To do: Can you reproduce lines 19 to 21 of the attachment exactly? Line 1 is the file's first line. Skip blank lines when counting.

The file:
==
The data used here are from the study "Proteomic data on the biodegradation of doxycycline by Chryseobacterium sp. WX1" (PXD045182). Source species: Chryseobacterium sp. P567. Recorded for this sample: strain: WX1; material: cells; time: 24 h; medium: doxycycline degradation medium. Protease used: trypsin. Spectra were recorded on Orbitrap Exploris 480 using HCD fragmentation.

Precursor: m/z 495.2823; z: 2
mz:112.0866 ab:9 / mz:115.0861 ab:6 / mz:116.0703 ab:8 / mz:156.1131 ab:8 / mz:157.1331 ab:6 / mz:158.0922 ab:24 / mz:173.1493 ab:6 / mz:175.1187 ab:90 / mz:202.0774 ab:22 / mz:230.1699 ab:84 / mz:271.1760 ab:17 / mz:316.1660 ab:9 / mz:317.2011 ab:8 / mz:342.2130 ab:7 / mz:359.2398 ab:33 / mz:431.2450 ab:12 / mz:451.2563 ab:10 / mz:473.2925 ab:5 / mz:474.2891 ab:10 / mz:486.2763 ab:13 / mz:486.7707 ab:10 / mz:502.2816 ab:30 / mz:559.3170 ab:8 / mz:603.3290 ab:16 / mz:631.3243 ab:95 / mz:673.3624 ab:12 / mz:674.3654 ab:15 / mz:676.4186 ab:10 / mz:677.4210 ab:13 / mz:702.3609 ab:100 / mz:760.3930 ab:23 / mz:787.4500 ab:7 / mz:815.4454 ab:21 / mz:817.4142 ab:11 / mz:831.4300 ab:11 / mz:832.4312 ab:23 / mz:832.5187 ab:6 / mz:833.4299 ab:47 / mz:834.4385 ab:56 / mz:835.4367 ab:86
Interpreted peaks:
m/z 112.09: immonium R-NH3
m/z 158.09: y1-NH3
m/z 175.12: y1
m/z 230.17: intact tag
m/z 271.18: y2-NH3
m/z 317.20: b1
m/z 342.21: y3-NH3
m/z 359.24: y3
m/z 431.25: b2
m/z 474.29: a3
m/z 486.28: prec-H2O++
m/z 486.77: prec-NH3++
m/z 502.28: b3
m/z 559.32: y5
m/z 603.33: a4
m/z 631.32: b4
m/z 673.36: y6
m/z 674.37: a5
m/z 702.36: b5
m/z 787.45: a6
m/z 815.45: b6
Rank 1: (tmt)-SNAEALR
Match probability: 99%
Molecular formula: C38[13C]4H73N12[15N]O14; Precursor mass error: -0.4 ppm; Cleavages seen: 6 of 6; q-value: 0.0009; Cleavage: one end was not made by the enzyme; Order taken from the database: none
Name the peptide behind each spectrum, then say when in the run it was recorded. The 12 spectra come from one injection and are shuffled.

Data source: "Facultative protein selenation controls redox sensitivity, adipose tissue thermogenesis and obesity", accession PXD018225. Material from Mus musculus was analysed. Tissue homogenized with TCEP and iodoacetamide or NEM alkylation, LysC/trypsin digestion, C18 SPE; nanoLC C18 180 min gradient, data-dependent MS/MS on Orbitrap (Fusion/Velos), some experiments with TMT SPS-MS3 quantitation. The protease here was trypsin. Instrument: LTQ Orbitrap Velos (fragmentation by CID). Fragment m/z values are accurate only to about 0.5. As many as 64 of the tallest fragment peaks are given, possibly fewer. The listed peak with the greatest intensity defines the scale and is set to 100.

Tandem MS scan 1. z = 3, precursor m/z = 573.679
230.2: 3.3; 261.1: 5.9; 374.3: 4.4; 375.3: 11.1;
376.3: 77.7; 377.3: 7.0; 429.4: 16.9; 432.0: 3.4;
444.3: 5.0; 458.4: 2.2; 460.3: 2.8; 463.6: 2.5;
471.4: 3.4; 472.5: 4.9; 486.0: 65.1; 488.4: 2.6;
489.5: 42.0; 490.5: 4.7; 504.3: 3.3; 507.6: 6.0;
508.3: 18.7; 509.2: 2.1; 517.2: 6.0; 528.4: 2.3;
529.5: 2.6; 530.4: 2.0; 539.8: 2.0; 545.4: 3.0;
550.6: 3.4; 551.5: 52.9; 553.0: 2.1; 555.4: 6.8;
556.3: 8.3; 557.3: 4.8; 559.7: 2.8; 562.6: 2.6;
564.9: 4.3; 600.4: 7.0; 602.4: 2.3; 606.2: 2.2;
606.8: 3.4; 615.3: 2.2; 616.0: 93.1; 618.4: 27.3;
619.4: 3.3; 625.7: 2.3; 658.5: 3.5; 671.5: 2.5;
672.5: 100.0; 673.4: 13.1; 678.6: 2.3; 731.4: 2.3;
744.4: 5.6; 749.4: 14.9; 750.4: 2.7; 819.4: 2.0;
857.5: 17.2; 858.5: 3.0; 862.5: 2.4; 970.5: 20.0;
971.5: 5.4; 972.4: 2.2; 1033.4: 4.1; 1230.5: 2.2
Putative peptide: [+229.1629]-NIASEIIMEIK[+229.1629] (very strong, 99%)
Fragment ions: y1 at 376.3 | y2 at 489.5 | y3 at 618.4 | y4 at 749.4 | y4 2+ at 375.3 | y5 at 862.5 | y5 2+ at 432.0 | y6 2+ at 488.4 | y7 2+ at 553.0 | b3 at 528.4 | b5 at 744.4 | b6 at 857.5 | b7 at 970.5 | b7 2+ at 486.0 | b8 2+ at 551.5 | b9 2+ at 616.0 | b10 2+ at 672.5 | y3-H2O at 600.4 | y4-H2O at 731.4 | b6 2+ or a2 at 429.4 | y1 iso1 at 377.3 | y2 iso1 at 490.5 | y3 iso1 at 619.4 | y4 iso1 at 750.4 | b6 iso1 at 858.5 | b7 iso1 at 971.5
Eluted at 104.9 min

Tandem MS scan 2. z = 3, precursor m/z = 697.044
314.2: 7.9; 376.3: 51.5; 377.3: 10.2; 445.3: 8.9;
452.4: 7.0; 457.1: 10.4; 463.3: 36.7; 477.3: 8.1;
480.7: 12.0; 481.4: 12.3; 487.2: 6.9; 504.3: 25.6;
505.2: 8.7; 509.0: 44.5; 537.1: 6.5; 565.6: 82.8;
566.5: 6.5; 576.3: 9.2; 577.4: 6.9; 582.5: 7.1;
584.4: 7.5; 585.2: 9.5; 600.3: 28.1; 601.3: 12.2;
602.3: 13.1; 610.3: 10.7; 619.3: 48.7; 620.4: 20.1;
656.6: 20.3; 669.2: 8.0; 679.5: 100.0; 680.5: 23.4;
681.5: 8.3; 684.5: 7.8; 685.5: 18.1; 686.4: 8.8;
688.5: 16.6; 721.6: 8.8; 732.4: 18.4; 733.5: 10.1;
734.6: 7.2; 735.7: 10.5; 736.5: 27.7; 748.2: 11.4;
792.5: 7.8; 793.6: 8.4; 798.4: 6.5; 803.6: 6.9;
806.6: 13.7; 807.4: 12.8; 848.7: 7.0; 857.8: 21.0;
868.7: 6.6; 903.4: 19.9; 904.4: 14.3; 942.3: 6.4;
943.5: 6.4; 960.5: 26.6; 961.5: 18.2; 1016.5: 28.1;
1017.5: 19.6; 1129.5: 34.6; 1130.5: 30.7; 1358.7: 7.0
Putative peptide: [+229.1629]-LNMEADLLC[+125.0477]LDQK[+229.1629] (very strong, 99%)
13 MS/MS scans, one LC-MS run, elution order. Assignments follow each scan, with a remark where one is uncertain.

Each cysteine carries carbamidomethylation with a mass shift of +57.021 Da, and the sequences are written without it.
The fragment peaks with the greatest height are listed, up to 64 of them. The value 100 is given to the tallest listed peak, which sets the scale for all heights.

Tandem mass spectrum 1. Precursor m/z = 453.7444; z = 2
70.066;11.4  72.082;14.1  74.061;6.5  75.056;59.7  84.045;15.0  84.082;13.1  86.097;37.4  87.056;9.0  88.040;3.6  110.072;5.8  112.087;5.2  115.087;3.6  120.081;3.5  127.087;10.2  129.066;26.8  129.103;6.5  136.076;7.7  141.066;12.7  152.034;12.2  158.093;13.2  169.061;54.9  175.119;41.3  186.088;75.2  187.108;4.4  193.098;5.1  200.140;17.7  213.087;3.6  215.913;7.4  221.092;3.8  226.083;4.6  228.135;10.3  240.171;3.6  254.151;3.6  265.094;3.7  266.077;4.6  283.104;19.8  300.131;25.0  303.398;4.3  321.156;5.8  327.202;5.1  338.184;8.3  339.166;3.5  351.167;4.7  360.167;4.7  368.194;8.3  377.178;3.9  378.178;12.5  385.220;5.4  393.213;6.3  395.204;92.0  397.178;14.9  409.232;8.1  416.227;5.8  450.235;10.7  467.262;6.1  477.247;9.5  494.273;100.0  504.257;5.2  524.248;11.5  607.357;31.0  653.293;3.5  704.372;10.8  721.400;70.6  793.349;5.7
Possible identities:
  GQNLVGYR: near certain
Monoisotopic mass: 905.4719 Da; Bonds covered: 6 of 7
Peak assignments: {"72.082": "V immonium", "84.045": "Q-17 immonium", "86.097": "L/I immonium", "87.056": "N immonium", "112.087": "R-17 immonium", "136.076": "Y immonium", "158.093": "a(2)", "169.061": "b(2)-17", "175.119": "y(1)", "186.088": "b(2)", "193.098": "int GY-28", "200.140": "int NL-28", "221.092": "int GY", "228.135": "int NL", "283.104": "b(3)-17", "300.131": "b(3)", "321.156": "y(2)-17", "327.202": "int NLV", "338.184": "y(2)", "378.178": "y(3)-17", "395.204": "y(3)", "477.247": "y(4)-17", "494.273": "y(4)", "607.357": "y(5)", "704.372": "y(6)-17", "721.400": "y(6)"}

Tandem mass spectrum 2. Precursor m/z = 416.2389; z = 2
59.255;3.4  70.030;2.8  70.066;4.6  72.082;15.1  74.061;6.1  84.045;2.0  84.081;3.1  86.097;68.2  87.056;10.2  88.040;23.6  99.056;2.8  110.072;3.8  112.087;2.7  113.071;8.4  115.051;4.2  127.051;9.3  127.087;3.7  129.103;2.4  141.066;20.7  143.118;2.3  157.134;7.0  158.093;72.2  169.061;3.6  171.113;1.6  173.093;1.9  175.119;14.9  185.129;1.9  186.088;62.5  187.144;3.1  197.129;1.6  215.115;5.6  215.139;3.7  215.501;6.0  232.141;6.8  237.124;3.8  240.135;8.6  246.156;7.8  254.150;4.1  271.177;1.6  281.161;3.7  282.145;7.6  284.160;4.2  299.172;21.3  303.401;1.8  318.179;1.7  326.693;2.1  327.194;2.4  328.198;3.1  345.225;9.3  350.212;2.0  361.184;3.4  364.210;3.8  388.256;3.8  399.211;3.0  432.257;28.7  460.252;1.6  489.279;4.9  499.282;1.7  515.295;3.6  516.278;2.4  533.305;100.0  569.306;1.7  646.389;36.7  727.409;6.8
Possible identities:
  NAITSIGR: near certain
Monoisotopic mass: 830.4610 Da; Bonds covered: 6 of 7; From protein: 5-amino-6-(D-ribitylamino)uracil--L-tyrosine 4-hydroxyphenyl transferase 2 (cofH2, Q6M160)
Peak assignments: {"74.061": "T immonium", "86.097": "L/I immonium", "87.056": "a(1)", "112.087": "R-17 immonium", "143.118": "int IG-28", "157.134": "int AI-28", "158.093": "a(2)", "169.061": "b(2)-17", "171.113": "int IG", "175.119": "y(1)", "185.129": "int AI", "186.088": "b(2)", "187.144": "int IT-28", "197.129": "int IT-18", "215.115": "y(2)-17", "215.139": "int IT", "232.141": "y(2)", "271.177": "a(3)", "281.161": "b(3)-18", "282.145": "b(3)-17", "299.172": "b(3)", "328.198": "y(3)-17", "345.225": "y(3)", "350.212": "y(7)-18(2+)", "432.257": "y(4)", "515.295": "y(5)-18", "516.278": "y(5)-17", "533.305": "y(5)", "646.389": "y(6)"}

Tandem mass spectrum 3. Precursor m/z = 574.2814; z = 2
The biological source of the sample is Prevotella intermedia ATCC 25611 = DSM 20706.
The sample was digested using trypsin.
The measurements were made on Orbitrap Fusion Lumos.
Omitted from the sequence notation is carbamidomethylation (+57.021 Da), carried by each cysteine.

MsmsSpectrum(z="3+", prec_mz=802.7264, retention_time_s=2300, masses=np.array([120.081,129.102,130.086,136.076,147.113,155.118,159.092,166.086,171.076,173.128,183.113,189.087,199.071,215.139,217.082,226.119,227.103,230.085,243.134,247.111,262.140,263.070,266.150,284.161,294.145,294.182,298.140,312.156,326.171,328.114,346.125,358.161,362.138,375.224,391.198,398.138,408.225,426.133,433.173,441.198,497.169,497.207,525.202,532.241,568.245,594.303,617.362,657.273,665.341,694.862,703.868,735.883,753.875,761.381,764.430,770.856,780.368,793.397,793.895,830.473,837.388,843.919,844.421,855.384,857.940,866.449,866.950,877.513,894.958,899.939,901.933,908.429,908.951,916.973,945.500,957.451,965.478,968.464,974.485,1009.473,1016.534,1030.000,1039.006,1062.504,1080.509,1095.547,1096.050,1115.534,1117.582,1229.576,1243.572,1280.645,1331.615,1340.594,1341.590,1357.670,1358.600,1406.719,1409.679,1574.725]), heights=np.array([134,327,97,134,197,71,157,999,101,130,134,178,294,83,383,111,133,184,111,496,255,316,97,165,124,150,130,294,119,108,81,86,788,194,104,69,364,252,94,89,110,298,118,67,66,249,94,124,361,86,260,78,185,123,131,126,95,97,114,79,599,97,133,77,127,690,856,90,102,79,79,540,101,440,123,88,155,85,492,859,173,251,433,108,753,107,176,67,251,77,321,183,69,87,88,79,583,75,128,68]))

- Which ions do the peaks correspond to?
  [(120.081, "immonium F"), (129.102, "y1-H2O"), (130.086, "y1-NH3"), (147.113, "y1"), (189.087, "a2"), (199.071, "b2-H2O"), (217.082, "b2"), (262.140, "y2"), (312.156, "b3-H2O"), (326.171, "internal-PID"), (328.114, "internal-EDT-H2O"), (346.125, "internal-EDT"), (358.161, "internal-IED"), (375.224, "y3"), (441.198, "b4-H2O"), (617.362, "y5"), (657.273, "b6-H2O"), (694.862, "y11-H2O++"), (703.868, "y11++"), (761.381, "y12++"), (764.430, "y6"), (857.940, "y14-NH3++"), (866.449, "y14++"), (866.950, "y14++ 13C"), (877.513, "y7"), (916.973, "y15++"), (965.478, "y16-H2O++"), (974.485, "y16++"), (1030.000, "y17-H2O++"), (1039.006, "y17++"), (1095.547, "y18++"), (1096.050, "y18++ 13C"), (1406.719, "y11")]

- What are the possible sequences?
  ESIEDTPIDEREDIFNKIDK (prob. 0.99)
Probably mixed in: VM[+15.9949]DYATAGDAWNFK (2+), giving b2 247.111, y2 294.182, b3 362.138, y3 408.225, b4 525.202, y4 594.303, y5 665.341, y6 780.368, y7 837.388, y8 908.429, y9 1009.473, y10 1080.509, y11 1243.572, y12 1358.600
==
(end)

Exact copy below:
m/z 603.33: a4
m/z 631.32: b4
m/z 673.36: y6